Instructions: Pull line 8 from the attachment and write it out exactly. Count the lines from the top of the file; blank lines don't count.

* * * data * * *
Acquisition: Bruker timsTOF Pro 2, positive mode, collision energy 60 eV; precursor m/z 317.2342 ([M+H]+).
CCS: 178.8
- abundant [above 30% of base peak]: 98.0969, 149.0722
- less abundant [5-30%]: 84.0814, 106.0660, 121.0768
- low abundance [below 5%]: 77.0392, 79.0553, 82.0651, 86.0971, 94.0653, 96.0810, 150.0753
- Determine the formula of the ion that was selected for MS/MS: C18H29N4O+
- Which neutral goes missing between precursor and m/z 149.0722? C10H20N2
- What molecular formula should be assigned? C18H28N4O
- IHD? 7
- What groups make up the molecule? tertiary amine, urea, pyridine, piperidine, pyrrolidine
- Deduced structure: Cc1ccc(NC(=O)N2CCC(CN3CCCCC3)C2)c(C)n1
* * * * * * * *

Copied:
- What molecular formula should be assigned? C18H28N4O